Among women with breast cancer, colorectal cancer, or melanoma, those who were taking cholesterol-lowering medications, were less likely to die from cancer, according to an analysis published in the British Journal of Clinical Pharmacology.

The analysis included 20-046-11-719 and 6,430 women in Australia who were diagnosed with breast cancer, colorectal cancer, and melanoma, respectively, from 2003 to 2013. The women had been prescribed cholesterol-lowering medications such as statins before their diagnosis.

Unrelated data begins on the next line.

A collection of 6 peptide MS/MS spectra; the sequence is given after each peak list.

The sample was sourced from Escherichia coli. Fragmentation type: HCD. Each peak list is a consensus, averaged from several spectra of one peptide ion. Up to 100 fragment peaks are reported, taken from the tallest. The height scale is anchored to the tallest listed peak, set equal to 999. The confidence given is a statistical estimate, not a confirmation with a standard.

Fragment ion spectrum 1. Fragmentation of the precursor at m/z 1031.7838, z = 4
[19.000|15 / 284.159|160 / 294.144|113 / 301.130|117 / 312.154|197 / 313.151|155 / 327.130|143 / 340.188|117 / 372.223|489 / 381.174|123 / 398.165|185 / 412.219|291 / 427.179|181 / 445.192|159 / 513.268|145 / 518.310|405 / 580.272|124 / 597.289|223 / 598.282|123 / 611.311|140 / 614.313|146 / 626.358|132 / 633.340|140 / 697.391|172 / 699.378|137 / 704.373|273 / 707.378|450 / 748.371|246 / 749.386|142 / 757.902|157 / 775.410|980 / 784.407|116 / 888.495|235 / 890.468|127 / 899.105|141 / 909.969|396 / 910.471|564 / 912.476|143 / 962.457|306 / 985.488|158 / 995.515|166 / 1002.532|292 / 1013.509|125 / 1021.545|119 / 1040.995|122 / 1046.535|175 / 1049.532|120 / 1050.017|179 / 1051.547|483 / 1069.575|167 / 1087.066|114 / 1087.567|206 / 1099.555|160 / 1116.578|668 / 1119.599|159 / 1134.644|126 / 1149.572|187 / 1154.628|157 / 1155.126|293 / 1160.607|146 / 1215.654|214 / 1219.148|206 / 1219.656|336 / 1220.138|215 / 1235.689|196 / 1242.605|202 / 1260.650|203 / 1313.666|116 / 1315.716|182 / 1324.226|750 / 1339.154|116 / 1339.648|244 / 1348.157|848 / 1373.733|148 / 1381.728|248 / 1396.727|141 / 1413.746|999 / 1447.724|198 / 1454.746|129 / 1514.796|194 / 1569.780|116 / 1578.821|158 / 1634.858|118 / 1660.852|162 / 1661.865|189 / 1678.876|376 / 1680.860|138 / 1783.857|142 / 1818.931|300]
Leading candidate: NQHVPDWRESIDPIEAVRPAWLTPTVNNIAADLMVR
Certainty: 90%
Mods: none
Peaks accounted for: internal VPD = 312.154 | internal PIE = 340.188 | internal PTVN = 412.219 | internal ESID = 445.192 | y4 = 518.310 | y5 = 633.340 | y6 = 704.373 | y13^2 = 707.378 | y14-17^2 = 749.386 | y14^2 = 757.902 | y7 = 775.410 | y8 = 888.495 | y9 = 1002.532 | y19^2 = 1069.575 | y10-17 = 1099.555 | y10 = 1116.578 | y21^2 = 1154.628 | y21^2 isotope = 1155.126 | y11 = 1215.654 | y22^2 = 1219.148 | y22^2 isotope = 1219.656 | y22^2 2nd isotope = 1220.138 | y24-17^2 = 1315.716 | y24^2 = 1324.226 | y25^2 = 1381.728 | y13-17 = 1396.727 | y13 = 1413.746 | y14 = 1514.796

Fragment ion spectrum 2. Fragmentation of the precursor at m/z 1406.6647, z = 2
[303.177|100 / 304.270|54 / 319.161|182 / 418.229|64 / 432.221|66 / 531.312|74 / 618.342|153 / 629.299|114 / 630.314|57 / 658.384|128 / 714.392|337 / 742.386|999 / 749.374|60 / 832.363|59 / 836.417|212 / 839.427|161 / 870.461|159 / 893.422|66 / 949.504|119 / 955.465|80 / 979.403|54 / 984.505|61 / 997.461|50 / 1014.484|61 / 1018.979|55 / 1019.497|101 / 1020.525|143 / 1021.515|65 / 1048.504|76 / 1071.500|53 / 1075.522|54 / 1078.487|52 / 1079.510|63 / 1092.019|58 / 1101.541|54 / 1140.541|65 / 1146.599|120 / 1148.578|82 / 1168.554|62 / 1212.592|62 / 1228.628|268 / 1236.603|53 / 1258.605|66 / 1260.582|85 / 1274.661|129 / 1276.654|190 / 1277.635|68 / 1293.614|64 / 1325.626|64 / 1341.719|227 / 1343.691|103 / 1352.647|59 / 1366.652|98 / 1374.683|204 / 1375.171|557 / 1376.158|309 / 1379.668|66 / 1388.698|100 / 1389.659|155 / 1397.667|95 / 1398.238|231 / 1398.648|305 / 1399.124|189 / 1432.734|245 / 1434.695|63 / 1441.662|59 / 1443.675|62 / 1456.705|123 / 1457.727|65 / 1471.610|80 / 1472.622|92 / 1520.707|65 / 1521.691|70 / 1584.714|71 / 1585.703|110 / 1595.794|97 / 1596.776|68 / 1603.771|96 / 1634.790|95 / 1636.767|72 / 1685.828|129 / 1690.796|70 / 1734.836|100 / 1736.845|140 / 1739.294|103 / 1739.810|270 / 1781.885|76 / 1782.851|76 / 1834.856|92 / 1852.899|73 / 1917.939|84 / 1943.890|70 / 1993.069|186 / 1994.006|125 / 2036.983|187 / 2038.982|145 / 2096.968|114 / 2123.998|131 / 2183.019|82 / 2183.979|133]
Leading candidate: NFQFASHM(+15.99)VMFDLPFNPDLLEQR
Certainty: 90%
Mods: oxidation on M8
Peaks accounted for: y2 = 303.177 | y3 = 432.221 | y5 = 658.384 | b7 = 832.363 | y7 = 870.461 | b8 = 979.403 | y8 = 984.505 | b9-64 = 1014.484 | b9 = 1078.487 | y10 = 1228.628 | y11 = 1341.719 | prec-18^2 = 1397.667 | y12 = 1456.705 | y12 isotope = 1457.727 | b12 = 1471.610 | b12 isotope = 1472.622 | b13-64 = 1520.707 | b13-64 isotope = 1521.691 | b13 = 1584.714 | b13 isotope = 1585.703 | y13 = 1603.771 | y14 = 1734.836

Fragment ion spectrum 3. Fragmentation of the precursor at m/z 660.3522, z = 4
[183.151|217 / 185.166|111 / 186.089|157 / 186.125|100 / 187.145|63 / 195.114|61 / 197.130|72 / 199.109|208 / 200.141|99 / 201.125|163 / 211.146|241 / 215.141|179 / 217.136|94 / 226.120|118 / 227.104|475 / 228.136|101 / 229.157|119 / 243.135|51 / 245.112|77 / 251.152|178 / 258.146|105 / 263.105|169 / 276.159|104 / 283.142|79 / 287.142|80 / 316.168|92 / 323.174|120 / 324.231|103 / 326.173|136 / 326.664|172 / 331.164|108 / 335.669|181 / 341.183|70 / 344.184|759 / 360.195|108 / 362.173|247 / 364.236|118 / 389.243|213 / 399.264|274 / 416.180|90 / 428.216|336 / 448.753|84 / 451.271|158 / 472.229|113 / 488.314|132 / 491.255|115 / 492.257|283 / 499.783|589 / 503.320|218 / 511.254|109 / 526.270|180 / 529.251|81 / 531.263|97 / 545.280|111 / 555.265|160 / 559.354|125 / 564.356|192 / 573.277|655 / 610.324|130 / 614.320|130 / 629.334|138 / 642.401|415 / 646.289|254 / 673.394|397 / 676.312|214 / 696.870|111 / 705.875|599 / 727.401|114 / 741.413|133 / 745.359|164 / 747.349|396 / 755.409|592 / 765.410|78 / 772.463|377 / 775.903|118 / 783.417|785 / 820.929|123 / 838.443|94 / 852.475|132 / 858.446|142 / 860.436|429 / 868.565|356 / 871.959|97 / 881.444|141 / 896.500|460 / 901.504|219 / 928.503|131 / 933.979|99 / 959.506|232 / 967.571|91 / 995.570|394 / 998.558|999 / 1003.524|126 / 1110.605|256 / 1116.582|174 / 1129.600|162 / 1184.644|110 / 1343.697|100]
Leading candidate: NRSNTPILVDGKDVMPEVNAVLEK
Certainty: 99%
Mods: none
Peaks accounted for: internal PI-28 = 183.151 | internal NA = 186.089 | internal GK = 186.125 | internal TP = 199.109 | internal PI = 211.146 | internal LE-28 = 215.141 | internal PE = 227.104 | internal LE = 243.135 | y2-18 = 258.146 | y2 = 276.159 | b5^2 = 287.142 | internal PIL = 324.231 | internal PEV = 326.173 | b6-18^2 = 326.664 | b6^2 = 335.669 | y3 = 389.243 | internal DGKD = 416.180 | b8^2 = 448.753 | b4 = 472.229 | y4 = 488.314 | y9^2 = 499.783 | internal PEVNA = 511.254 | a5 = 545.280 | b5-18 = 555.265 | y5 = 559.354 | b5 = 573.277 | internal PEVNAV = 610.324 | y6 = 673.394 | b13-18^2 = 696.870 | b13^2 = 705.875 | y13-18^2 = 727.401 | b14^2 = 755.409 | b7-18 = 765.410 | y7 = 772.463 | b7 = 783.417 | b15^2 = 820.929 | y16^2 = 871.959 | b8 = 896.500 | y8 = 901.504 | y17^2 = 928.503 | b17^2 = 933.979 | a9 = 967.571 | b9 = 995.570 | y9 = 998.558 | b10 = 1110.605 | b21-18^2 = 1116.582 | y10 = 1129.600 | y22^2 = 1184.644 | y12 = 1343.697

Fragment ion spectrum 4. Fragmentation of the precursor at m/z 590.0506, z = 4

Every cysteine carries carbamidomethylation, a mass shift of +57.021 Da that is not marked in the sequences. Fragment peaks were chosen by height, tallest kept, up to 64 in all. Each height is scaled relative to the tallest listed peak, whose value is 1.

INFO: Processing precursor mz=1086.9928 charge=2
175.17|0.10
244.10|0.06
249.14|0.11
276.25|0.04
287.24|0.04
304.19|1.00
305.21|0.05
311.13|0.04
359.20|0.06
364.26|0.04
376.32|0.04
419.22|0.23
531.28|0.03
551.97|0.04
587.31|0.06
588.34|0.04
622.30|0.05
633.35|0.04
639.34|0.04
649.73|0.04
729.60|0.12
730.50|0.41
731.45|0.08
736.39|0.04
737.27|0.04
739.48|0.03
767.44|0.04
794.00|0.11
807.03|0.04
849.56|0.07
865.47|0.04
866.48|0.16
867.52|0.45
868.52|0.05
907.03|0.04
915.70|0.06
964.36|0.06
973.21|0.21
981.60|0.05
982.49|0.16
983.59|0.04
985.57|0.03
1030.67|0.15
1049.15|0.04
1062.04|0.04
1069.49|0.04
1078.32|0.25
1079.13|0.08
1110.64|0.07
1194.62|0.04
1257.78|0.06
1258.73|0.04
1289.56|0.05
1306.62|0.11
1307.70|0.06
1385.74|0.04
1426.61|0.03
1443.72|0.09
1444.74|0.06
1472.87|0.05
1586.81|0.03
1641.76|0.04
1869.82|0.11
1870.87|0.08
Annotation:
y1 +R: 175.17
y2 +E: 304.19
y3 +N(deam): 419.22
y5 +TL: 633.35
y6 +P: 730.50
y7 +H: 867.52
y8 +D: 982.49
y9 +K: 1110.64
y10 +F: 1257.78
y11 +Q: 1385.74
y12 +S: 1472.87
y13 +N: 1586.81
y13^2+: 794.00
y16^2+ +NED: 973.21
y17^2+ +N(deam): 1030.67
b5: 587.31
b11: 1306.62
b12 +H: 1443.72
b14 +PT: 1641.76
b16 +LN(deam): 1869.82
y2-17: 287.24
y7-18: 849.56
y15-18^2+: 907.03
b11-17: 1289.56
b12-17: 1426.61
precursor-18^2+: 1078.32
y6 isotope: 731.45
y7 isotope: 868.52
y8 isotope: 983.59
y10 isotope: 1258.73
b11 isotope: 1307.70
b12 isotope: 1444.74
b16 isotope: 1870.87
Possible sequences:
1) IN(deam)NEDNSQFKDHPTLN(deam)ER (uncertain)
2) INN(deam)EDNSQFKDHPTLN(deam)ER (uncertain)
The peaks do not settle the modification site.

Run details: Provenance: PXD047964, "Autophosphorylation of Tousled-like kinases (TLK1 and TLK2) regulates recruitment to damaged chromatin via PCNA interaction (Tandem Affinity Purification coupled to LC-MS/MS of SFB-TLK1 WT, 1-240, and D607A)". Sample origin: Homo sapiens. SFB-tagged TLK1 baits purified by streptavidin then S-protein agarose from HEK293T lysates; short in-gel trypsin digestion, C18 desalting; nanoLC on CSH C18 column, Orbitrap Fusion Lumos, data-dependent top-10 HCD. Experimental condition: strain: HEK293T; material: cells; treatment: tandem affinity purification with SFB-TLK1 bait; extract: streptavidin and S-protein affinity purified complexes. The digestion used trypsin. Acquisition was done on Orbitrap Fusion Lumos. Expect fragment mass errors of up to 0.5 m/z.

The more consistently women took these medications in the year after being diagnosed with cancer, the lower their likelihood of dying from the disease, suggesting that the drugs may have anti-tumour effects.

“If this inverse adherence-response relationship is confirmed, cholesterol-lowering medications — primarily statins — could be repurposed as adjuvant therapy to improve cancer prognosis,” said co-author Jia-Li Feng, BMed, MMed, PhD, of QIMR Berghofer Medical Research Institute.

(This story has been published from a wire agency feed without modifications to the text. Only the headline has been changed.)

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